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Concord Hymn

By Ralph Waldo Emerson



American educator and essayist Ralph Waldo Emerson (1803–82) wrote this poem on request from the Battle Monument Committee for the 1837 dedication of an obelisk commemorating the Battle of Concord, Massachusetts, fought on April 19, 1775 at the outbreak of the American Revolution. The well-known first stanza is inscribed at the base of the famous Minute Man statue by Daniel Chester French, erected (1875) at Concord’s Old North Bridge. First read at a Concord Independence Day celebration on July 4, 1837, it was later sung as a hymn—hence its title.

The hymn is said to have made Emerson’s name as a poet and to have transformed the skirmish at Concord into the spirit of the Revolution. Why does Emerson call the firing of the Concord farmers “the shot heard round the world”? What did that shot signify, and what did it mean for the world to hear it? What is the “Spirit” that Emerson wants us to remember and to embody in our lives? What does he mean by invoking that Spirit to safeguard the shaft (the obelisk) from Time and Nature? Can it do so? How? For how long?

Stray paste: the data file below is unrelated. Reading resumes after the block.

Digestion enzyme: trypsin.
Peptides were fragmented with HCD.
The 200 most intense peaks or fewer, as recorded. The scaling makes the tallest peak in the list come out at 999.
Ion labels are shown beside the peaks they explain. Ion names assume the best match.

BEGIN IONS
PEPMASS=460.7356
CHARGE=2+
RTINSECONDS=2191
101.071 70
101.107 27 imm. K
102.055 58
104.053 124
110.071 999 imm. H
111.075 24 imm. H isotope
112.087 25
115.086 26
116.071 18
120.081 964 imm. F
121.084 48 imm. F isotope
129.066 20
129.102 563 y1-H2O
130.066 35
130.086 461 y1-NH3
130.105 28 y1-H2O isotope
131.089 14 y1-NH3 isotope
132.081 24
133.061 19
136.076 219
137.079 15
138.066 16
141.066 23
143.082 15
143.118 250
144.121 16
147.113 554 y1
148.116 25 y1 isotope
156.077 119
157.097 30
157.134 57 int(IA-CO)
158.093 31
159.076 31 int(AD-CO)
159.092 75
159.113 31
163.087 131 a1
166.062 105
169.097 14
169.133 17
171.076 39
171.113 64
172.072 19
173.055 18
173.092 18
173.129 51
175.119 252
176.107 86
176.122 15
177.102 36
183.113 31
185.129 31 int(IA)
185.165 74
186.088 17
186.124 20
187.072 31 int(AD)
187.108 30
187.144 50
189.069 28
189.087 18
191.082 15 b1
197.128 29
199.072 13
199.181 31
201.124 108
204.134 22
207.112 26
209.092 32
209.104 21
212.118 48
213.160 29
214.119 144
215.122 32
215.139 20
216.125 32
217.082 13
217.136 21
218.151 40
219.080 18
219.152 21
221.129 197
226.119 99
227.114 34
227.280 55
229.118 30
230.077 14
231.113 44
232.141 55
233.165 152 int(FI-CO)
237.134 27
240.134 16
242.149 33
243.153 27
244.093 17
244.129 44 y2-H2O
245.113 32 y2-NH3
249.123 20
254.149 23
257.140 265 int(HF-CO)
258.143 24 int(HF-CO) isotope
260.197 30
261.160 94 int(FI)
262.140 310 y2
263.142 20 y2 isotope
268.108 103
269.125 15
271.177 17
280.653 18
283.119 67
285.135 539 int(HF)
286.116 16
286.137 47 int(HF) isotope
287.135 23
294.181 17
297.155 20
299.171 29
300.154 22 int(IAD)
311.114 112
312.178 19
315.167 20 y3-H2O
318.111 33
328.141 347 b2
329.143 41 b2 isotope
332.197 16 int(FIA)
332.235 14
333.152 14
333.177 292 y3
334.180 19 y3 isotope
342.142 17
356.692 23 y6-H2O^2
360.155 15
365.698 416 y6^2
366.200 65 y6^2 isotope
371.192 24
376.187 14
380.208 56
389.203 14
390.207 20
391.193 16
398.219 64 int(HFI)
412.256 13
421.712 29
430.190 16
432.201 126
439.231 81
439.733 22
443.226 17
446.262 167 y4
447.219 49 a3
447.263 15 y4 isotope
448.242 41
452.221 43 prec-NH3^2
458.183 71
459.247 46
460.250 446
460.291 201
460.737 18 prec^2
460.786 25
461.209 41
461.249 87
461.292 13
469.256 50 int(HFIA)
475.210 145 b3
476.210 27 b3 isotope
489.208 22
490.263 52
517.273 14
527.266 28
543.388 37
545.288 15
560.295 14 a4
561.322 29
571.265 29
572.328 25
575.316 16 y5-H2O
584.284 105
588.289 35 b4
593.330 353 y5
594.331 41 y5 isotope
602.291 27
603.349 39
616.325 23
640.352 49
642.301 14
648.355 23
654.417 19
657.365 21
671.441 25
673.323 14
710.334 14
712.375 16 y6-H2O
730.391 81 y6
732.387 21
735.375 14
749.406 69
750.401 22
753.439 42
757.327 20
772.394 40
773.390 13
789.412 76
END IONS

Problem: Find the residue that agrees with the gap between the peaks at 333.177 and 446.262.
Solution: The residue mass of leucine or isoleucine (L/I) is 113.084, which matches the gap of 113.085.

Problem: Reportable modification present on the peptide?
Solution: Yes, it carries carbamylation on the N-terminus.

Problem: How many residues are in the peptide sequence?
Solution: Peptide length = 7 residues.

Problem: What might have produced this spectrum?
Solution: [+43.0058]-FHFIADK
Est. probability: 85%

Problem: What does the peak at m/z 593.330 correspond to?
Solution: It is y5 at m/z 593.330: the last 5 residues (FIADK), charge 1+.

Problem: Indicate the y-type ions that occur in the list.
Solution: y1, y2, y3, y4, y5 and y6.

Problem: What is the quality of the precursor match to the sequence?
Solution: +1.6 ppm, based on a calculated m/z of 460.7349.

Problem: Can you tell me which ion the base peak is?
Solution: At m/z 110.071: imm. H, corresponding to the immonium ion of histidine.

By the rude bridge that arched the flood,
Their flag to April’s breeze unfurled,
Here once the embattled farmers stood,
And fired the shot heard round the world.

The foe long since in silence slept;
Alike the conqueror silent sleeps;
And Time the ruined bridge has swept
Down the dark stream which seaward creeps.

On this green bank, by this soft stream,
We set to-day a votive stone;
That memory may their deed redeem,
When, like our sires, our sons are gone.

Spirit, that made those heroes dare
To die, and leave their children free,
Bid Time and Nature gently spare
The shaft we raise to them and Thee.

Return to The Meaning of Independence Day.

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